Phillip Burgess, a communications director for the Tennessee Valley Public Power Association in Chattanooga, said TVA distributors have always placed a priority on protecting customers' information from hackers.
"But with technological advances being employed by hackers, we have expanded our efforts to ensure that our facilities are secure from sophisticated attacks that could potentially shut down or adversely impact delivery of electricity to our customers," Burgess said. "We monitor cybersecurity issues, and provide education and information sharing opportunities for our members."
Just this week, TVPPA hosted an engineering and operations conference that dealt, in part, with cybersecurity.
At the national level, the Department of Homeland Security announced last month plans to open the National Risk Management Center in New York City to guard the nation's banks, energy companies, and other industries from major cyberattacks that could cripple critical infrastructure. Among electric utilities, the Electricity—Information Security Analysis Center (E-ISAC) gathers and shares intelligence among energy companies about emerging cyberthreats.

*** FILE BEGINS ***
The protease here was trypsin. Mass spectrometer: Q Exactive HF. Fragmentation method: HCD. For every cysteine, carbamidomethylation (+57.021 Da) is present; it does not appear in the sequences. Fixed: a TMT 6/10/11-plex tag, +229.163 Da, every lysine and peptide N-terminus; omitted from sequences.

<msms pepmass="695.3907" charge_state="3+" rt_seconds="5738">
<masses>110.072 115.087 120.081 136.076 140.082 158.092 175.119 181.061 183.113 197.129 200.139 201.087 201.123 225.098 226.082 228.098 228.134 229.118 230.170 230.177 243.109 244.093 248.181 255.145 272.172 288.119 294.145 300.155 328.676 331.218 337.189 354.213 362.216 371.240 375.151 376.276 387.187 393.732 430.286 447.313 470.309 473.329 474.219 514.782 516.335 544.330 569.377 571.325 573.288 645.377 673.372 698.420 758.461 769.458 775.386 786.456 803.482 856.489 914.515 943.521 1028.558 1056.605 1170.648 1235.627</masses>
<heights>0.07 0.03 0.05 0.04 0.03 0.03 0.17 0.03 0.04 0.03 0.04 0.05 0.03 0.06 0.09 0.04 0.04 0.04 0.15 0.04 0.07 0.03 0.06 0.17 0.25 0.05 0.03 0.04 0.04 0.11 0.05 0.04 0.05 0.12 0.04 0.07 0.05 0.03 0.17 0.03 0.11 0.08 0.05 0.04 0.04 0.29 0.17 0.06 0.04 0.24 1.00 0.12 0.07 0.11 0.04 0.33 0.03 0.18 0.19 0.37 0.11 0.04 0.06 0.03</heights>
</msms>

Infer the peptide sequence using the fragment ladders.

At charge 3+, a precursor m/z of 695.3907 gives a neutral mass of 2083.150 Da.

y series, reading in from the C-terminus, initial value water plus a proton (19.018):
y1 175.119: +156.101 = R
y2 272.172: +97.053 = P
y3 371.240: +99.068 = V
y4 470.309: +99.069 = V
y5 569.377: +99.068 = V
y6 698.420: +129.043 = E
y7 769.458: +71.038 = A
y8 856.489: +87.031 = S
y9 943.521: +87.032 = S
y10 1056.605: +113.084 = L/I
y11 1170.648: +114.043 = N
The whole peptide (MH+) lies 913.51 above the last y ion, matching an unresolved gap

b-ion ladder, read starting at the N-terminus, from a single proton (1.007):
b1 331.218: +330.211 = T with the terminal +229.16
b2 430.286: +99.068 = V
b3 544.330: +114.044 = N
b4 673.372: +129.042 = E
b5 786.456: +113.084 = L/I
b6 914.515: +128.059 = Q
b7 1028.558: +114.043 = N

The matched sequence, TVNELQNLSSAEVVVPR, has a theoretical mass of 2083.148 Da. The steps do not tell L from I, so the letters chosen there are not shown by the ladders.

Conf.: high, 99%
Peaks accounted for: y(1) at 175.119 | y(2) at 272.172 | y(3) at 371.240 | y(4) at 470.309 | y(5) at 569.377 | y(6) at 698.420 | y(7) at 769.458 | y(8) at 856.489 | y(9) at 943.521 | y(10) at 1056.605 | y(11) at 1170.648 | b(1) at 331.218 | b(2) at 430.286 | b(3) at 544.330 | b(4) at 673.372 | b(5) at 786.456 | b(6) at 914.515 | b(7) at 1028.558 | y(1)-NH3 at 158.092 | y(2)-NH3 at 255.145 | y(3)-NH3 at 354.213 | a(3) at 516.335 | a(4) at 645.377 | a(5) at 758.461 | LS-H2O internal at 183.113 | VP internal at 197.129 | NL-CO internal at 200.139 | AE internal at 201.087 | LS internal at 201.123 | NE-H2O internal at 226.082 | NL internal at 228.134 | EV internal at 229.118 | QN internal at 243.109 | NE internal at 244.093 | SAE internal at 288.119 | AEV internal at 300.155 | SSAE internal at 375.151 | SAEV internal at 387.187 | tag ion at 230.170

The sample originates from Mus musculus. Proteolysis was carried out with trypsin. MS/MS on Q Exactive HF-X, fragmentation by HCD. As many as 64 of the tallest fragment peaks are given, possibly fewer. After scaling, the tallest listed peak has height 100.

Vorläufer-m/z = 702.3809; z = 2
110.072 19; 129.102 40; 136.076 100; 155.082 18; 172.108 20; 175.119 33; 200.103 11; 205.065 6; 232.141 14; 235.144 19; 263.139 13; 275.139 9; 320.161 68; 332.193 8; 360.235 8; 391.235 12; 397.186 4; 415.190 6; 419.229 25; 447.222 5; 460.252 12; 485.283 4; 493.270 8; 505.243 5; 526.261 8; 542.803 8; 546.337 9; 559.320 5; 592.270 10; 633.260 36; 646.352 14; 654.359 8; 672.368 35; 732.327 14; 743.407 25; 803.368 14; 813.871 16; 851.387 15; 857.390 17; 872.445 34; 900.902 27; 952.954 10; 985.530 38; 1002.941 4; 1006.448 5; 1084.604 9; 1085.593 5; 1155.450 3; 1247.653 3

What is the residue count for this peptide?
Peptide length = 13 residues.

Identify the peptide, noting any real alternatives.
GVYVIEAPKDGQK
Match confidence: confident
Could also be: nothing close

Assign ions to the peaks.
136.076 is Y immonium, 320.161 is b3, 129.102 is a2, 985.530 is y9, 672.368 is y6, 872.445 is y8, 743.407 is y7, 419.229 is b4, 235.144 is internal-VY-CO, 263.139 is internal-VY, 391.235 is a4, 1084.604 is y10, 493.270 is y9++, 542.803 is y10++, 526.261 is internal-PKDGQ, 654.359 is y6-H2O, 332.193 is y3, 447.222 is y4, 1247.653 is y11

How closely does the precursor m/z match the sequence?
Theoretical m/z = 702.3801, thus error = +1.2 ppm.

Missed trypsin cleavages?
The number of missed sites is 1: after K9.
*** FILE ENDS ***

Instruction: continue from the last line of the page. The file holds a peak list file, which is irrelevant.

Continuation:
While a cyberattack is always a threat, Bracket said TVA's isolated and layered defense system offers a strong defense against hack attacks.
"You are much more likely to see a power outage due to a weather related event or wildlife interference than a cyberevent," she said.
©2018 the Chattanooga Times/Free Press (Chattanooga, Tenn.) Distributed by Tribune Content Agency, LLC.